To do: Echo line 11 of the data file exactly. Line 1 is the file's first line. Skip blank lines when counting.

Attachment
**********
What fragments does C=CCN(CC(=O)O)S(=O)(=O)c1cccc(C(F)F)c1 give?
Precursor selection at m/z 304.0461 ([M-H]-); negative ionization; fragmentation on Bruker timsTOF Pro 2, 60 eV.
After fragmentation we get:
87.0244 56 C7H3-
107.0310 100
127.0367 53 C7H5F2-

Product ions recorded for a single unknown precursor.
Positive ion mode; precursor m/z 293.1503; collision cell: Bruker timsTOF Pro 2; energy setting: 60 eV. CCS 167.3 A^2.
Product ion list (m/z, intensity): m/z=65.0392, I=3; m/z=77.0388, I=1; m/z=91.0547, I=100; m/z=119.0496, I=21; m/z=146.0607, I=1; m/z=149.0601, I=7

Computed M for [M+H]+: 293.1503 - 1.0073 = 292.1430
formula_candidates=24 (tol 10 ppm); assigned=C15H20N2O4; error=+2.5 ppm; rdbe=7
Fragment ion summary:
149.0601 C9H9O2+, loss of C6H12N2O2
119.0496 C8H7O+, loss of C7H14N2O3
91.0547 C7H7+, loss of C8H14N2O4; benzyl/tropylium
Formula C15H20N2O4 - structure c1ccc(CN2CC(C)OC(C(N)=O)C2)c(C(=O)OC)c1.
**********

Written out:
formula_candidates=24 (tol 10 ppm); assigned=C15H20N2O4; error=+2.5 ppm; rdbe=7